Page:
Marking International Women's Day 2021, Mary Robinson reflects on why women's leadership is crucial in achieving a more equal society post-COVID-19, and why the success of COP26 will depend on it. Published in Inter Press Service.
International Women’s Day is always an occasion to celebrate strong women and an important day in the global calendar to highlight the gender injustices still lingering in every part of the world.
In 2021, our celebrations will be bittersweet as we reflect on the sacrifices and hardships women have endured amid the pandemic, but I hope it will also spur us forward to ensure women and girls shape a more equal future as the world recovers from COVID-19.
The past 12 months have seen new barriers emerge to gender equality linked to the pandemic, in addition to the pre-existing social and systemic discrimination. Across the world, women are facing increased domestic violence, unpaid care duties, unemployment and poverty.
Women stand at the frontlines of the COVID-19 crisis and the jobs which have been revealed to be essential during the pandemic — from health and social care to low-paid services — are predominantly held by women.
While most of the world has implemented considerable restrictions of movement and emergency powers affecting daily life, authoritarian regimes in particular have exploited the public health crisis as an excuse to continue and even step up patterns of political repression and oppression, with women in the firing line.
One such country is Zimbabwe, where emergency powers prompted by the pandemic have been used to oppress legitimate political gatherings and protests. In 2019, I visited Zimbabwe with my fellow Elder Graça Machel, where we met with extraordinary women from all parts of society who described their pains and struggles, but also their hope of a better society. On this International Women’s Day, I reaffirm my solidarity with their struggle for rights and justice and applaud their determination to build a better future for their children.
Across the world, I have been inspired by young women activists and leaders describing themselves as “intersectional environmentalists”, who work across traditional silos to advance women’s rights and climate justice. I share their view that these goals cannot be separated from wider struggles to end other forms of discrimination, exclusion and injustice including racism, sectarianism and prejudice based on sexuality and gender.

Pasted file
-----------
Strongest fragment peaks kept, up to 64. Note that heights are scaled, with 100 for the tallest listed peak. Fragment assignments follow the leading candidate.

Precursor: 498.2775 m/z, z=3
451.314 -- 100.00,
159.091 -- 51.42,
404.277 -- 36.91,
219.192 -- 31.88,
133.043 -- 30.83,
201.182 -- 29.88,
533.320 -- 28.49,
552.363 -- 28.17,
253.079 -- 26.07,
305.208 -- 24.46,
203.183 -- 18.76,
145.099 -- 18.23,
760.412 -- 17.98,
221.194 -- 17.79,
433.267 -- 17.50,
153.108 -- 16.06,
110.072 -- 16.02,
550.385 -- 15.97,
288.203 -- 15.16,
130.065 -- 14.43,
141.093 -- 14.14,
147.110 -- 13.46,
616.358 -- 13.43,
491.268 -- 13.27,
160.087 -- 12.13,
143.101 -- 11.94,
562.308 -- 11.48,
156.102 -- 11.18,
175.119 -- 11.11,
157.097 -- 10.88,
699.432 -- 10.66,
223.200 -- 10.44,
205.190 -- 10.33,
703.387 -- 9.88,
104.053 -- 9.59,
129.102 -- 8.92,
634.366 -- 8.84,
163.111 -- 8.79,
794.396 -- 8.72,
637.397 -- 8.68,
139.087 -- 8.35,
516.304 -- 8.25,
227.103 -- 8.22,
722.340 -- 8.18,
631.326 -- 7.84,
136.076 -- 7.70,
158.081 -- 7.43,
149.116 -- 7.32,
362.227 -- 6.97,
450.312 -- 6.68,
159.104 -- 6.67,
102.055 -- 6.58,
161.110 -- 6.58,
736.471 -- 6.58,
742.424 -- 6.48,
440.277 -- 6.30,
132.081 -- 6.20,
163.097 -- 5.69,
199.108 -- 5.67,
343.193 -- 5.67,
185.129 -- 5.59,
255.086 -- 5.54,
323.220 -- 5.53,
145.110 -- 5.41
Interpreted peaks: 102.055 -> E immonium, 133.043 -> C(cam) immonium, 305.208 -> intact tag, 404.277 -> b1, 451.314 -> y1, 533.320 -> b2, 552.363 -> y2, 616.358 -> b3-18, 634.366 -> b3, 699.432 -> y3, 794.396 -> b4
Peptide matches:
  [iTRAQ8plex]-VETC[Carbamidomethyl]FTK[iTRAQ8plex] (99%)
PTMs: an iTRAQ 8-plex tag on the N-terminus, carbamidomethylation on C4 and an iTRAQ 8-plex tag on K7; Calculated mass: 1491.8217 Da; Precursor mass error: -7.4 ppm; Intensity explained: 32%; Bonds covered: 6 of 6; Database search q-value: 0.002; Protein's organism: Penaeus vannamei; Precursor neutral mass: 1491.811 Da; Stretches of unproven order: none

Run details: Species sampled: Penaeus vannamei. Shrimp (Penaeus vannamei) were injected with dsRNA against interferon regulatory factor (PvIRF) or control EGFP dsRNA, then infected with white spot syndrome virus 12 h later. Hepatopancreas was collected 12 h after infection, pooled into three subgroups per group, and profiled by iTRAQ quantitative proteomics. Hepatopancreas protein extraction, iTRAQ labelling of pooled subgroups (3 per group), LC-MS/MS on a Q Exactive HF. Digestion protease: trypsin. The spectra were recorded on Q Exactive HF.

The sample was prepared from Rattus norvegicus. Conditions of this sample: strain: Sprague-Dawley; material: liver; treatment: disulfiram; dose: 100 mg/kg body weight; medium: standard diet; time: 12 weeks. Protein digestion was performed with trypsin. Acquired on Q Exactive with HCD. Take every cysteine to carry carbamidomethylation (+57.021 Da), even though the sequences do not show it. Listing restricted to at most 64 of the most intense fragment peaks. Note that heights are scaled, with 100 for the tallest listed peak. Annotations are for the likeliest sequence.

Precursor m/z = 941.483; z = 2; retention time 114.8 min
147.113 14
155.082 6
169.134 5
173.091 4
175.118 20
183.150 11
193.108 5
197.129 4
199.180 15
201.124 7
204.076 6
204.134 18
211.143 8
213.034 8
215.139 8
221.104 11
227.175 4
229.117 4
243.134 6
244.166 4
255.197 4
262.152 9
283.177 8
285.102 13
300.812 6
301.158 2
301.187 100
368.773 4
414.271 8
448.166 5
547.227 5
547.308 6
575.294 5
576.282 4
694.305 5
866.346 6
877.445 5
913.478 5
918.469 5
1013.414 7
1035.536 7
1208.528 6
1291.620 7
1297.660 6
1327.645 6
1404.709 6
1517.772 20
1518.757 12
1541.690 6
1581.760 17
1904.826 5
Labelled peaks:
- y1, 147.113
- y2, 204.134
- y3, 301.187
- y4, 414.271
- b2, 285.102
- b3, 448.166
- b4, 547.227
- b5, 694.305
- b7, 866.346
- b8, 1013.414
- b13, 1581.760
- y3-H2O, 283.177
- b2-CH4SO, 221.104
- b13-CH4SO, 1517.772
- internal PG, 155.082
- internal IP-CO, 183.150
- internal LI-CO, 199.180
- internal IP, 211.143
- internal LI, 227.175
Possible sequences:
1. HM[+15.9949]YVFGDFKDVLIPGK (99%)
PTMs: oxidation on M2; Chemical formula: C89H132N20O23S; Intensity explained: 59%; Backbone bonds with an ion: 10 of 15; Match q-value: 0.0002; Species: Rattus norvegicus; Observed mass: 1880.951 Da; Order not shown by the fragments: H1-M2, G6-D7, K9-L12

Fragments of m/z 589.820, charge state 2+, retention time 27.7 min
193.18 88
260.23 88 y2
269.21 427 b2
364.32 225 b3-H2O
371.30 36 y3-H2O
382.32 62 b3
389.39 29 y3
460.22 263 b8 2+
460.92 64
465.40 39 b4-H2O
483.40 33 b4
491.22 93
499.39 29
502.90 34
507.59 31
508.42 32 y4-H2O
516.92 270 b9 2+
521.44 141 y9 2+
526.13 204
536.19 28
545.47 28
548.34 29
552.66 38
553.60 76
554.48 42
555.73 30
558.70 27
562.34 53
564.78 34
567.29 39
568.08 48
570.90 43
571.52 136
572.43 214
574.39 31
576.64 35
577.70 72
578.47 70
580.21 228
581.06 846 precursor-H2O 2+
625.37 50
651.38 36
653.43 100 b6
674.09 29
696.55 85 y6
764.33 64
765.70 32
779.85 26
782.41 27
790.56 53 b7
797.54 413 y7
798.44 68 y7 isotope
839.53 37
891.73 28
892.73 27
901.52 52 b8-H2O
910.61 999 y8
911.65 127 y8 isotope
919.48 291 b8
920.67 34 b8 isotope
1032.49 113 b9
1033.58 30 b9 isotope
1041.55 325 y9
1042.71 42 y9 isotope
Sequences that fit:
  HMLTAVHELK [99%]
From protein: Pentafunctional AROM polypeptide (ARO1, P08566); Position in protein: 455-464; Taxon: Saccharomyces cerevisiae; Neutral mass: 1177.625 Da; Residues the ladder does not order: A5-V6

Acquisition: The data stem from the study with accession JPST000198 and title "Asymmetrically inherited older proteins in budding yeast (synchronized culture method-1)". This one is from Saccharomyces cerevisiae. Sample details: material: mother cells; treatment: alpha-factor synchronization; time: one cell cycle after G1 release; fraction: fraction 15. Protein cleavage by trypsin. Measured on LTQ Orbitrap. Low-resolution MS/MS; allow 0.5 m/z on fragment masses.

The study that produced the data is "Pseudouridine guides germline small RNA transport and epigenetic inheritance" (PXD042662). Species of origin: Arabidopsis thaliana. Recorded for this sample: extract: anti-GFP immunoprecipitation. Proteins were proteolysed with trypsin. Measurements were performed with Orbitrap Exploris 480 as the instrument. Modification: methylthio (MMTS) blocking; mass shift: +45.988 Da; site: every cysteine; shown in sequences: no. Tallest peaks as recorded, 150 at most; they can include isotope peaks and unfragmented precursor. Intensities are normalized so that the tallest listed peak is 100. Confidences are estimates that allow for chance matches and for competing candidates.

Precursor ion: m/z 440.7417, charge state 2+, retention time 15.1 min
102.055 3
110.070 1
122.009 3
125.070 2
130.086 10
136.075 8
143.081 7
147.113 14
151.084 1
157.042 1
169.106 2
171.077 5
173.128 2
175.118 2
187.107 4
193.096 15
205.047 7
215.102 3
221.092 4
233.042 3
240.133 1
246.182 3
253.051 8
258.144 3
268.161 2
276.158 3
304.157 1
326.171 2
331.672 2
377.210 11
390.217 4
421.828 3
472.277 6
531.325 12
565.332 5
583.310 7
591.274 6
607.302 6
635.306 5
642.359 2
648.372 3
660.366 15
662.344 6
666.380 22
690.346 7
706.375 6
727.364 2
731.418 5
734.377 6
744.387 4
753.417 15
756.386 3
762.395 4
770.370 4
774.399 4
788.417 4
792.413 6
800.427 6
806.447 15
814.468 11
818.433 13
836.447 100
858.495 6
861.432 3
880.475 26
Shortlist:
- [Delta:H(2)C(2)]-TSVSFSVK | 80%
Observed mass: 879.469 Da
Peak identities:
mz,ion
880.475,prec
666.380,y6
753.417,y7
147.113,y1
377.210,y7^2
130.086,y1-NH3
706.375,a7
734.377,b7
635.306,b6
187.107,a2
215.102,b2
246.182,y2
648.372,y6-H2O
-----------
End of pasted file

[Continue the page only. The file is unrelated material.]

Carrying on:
The pandemic has indeed shone an unflattering light on global inequalities and exposed the intersectionality between gender, poverty and age.
I often think back to the impassioned speech in 2019 by the American climate activist Jamie Margolin. Jamie was only 17 years old when she testified at Capitol Hill about the climate crisis and climate injustices. She made headlines by interrupting when she felt her voice was not being listened to with the urgency and seriousness that the situation demanded. Her anger was justified, and sits in the context of decades if not centuries of women’s frustrations at being told to stay quiet when men are speaking.
Women’s voices must be heard in the debates on the global recovery from COVID-19. When women and youth come together, they can renew a country. It is absolutely crucial that they are present in a meaningful way and given a seat at the table at the COP26 climate summit later this year.
It is our responsibility as global leaders to include the crucial voices of women, youth and marginalised groups and countries. If the pandemic has taught us anything, it is that we are inextricably interconnected.
We have seen how countries led by women have often fared better in the pandemic and demonstrated their skills and ability to effectively guide their countries in times of crisis. Yet, women are (elected) heads of state and government in only 20 countries worldwide.
We must follow the example of Finland’s Sanna Marin, New Zealand’s Jacinda Ardern and Germany’s Angela Merkel and demonstrate impactful feminist leadership, starting at COP26 and across the next decade in order to fully achieve the promise of the UN’s Sustainable Development Goals.
I am also delighted that the World Trade Organization has just elected Ngozi Okonjo-Iweala as its new Director-General – the first woman, and the first African, to lead the WTO in its history. I know she will be a powerful voice for equality, justice and inclusion in the critical debates ahead.
Despite the myriad of intertangled injustices that have been building up for centuries, I see many reasons to stay hopeful.
Gender inequality is not an issue that sits on its own and International Women’s Day inspires me to fight for a post-pandemic world free from all injustices, instead of going back to our old ways before COVID-19 struck.
While many of us still cannot see our children and grandchildren amid the virus, I urge you to envision and act powerfully for a safe future for them as well as for those yet to come.
I know that I stand alongside legions of women fighting for justice, be it physically or virtually, and that we all stand alert and ready to build a safe, just future for us all.